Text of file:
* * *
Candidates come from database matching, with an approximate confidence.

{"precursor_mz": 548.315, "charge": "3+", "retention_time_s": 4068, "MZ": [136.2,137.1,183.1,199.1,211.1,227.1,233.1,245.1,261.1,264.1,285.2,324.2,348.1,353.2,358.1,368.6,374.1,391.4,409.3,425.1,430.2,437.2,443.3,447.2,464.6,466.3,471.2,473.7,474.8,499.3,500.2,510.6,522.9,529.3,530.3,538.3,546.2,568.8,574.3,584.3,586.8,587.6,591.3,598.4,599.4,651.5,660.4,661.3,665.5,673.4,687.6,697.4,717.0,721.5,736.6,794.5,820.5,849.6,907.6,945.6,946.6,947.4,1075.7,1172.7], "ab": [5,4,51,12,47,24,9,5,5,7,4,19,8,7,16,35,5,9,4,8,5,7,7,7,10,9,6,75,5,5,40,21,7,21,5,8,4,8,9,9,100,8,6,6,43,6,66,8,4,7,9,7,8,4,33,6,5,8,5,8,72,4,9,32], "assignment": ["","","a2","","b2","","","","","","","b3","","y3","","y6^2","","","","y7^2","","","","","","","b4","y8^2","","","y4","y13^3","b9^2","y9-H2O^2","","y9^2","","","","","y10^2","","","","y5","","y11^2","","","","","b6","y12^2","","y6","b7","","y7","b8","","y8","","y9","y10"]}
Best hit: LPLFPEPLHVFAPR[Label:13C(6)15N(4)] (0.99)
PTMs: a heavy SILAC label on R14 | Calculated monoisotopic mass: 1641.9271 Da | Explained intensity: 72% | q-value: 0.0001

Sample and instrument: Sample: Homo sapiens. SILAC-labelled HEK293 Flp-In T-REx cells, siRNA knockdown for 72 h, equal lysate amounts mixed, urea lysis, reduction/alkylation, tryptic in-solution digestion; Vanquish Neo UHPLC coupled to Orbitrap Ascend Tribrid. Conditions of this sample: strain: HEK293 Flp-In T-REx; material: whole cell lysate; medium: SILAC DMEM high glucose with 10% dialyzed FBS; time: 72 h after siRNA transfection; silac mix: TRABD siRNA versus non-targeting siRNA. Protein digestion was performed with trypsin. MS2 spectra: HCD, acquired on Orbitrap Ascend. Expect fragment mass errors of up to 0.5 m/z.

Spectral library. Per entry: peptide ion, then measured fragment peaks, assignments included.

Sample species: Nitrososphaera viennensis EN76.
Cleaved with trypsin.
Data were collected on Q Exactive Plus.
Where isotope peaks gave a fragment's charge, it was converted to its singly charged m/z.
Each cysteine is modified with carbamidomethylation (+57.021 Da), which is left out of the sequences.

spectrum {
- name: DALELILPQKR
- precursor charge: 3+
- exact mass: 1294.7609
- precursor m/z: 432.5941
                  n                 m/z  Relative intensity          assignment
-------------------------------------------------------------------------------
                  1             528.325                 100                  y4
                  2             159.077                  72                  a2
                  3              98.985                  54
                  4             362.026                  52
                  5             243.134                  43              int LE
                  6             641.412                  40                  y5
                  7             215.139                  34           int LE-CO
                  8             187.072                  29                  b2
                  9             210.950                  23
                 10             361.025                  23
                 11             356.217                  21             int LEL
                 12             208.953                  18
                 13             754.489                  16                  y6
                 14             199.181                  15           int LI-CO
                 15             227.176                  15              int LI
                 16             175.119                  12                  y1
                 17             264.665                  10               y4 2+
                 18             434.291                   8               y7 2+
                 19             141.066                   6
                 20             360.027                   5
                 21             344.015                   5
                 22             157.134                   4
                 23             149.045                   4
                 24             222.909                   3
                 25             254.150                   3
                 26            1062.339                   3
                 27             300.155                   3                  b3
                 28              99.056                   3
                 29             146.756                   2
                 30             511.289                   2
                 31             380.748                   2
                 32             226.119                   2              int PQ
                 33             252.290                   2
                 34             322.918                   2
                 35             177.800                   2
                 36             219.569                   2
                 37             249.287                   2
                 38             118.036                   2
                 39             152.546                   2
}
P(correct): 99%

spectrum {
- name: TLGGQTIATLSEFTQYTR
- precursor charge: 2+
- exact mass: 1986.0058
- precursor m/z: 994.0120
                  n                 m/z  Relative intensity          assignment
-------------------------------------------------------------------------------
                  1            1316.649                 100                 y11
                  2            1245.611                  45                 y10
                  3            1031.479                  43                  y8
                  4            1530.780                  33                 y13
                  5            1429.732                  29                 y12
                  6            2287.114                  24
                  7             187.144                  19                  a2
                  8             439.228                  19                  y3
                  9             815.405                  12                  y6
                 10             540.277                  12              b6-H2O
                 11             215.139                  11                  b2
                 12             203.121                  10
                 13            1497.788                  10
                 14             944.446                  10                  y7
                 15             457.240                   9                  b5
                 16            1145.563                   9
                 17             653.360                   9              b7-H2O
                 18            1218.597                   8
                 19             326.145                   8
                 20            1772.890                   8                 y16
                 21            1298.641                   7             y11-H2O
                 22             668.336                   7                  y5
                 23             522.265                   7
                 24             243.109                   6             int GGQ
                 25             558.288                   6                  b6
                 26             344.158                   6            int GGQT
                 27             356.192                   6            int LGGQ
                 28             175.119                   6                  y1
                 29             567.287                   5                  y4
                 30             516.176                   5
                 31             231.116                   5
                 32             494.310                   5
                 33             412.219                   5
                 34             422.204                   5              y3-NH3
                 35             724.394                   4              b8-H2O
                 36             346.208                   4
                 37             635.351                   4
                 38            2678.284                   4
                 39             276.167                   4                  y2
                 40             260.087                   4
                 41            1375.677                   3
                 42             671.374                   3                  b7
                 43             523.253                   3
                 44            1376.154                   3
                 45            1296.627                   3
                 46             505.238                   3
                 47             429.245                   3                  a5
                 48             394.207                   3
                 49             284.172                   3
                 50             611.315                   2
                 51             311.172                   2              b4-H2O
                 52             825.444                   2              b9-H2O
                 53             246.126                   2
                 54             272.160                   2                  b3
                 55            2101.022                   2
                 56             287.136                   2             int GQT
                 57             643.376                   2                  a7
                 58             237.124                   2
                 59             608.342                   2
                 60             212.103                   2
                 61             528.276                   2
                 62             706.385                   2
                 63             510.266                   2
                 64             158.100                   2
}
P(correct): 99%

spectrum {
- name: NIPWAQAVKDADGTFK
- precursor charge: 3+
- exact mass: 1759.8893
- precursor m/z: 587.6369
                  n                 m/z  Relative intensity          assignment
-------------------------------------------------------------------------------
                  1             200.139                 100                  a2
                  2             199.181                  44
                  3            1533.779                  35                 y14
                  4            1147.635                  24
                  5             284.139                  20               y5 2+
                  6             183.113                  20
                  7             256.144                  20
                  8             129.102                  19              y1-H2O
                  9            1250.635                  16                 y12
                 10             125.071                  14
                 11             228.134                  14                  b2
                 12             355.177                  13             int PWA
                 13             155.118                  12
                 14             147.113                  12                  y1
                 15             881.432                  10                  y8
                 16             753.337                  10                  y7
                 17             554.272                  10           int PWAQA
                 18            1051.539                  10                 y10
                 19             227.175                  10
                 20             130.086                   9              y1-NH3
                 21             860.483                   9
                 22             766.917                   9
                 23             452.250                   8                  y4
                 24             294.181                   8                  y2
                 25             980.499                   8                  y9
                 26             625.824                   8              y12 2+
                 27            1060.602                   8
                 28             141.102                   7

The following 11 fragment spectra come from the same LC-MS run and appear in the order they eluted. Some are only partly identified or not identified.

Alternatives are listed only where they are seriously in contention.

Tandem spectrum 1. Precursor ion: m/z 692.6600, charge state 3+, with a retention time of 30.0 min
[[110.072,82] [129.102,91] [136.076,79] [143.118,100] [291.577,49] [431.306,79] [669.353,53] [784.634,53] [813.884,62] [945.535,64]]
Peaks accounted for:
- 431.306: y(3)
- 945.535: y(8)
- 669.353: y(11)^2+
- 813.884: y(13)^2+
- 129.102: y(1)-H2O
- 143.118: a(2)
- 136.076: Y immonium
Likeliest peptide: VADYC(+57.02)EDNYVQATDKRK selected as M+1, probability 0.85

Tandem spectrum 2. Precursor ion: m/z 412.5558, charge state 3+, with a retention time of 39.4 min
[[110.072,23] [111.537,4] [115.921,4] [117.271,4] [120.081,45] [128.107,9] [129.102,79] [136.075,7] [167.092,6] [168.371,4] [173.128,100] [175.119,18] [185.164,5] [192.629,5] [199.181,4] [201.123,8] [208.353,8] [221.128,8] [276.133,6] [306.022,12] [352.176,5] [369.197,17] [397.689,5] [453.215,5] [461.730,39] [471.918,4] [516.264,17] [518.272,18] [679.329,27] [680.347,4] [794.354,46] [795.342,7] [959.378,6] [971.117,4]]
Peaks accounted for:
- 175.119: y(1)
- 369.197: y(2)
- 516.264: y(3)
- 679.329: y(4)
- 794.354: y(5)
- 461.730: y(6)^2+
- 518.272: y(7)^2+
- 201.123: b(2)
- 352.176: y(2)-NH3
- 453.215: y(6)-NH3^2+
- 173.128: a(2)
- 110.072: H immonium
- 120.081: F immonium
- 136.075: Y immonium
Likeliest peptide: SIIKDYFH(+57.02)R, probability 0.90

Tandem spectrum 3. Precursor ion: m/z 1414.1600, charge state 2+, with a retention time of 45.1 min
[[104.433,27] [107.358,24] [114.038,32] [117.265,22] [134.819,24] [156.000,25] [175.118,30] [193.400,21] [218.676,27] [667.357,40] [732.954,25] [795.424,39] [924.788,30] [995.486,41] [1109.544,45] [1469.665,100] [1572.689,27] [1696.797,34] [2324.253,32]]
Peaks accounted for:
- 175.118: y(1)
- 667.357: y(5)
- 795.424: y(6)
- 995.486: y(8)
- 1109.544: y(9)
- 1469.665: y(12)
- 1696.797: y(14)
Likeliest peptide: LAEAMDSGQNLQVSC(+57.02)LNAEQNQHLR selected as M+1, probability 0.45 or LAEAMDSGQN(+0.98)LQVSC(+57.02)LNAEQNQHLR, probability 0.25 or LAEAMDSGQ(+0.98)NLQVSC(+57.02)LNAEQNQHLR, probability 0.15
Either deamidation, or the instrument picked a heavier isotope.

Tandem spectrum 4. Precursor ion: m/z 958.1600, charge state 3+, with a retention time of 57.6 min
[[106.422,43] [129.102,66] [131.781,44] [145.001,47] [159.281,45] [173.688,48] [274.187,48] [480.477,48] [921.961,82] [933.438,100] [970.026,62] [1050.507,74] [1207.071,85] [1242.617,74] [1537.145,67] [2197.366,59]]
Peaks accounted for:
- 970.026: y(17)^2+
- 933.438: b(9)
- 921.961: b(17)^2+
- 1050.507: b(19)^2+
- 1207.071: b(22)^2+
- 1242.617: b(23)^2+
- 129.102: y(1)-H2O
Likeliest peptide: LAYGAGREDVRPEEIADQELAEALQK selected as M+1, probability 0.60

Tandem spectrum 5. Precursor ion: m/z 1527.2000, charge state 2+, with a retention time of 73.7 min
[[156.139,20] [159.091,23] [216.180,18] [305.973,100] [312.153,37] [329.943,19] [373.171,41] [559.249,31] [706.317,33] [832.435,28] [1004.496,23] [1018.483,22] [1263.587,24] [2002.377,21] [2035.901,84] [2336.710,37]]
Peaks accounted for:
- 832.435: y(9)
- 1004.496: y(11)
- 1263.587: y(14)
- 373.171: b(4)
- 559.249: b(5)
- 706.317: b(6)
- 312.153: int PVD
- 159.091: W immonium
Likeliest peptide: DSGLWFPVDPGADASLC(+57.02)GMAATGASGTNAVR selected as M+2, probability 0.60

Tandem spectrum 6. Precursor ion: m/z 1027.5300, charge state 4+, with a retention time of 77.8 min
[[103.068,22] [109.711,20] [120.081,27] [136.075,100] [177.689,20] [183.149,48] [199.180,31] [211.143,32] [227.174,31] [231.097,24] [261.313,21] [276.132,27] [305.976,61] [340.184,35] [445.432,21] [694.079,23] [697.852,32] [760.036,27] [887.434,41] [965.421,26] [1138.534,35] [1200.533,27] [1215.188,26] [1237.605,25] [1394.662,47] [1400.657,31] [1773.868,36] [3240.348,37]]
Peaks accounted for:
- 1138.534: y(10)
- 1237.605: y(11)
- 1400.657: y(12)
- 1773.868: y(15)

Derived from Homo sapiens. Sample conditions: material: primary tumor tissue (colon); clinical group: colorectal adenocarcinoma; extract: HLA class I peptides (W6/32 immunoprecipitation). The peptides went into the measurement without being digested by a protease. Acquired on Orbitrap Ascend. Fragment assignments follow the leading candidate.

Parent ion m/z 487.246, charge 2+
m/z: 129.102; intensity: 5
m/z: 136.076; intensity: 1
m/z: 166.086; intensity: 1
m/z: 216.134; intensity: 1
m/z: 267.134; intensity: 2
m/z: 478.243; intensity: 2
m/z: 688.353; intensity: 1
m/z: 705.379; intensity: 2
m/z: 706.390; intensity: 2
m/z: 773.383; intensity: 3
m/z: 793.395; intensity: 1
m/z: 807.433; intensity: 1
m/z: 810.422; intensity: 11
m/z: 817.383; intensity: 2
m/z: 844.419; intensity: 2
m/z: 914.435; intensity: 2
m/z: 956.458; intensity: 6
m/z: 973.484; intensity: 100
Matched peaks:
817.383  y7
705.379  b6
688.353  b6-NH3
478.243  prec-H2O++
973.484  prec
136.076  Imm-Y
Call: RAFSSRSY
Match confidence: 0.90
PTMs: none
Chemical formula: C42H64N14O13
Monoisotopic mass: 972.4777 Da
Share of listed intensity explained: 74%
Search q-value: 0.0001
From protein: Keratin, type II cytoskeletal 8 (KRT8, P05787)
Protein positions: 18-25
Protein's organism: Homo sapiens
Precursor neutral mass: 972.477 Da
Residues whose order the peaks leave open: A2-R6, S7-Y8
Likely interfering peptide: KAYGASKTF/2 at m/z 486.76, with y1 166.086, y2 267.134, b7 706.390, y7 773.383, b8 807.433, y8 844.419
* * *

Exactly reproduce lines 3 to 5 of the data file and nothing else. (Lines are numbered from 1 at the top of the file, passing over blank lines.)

Best hit: LPLFPEPLHVFAPR[Label:13C(6)15N(4)] (0.99)
PTMs: a heavy SILAC label on R14 | Calculated monoisotopic mass: 1641.9271 Da | Explained intensity: 72% | q-value: 0.0001

Sample and instrument: Sample: Homo sapiens. SILAC-labelled HEK293 Flp-In T-REx cells, siRNA knockdown for 72 h, equal lysate amounts mixed, urea lysis, reduction/alkylation, tryptic in-solution digestion; Vanquish Neo UHPLC coupled to Orbitrap Ascend Tribrid. Conditions of this sample: strain: HEK293 Flp-In T-REx; material: whole cell lysate; medium: SILAC DMEM high glucose with 10% dialyzed FBS; time: 72 h after siRNA transfection; silac mix: TRABD siRNA versus non-targeting siRNA. Protein digestion was performed with trypsin. MS2 spectra: HCD, acquired on Orbitrap Ascend. Expect fragment mass errors of up to 0.5 m/z.